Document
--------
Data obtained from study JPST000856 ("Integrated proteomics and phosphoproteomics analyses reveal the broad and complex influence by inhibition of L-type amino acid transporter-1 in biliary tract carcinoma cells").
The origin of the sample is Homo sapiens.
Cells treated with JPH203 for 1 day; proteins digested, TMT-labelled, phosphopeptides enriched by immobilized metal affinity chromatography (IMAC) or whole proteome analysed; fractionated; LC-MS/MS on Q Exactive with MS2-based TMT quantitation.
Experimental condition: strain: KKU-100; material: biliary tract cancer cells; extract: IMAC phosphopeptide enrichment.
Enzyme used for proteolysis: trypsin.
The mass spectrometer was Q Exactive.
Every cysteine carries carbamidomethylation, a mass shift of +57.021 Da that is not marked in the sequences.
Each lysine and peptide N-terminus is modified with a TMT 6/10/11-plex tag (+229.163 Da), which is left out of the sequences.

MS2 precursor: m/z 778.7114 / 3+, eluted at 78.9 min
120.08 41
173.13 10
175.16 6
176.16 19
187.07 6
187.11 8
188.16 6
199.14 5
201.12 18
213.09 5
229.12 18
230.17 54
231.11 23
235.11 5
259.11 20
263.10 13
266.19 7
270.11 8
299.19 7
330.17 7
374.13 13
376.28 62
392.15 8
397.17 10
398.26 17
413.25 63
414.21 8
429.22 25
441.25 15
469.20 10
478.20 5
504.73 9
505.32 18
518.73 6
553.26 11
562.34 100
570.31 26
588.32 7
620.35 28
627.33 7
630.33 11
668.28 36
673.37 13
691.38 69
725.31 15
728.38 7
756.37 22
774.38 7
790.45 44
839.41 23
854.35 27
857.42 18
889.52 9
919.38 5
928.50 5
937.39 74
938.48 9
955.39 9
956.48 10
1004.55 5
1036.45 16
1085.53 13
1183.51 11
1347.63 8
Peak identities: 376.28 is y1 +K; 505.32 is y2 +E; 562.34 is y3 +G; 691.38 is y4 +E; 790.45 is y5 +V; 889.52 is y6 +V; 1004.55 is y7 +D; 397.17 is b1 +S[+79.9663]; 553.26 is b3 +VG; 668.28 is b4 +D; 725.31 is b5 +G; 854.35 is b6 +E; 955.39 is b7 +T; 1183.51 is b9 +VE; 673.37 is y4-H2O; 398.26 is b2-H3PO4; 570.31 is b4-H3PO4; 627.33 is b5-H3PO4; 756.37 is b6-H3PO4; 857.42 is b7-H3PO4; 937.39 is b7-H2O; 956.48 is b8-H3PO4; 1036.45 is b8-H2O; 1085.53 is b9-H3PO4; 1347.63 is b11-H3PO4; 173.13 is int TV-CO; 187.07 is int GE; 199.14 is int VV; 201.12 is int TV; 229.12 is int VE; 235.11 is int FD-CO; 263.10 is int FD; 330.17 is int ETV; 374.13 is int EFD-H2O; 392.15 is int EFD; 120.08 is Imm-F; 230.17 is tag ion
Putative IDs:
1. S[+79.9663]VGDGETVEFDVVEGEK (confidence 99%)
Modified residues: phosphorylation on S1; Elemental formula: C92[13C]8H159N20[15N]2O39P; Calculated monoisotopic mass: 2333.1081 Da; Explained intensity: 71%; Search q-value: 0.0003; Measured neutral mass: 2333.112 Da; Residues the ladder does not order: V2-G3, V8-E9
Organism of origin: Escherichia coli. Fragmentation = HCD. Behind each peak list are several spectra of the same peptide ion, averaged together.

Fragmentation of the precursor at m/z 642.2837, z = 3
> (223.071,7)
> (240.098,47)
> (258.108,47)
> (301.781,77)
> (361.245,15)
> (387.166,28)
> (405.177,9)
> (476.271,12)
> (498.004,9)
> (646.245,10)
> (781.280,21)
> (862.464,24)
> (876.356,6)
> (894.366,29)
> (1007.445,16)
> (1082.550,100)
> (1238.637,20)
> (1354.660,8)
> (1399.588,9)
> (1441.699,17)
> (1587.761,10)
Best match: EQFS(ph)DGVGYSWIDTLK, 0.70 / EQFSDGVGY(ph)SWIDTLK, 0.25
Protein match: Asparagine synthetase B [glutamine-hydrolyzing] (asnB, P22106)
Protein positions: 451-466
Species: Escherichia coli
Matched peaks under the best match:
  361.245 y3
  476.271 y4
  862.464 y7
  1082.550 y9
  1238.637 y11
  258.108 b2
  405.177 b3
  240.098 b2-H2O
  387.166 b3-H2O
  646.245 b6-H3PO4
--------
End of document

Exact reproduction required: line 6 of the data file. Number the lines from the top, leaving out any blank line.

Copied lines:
The mass spectrometer was Q Exactive.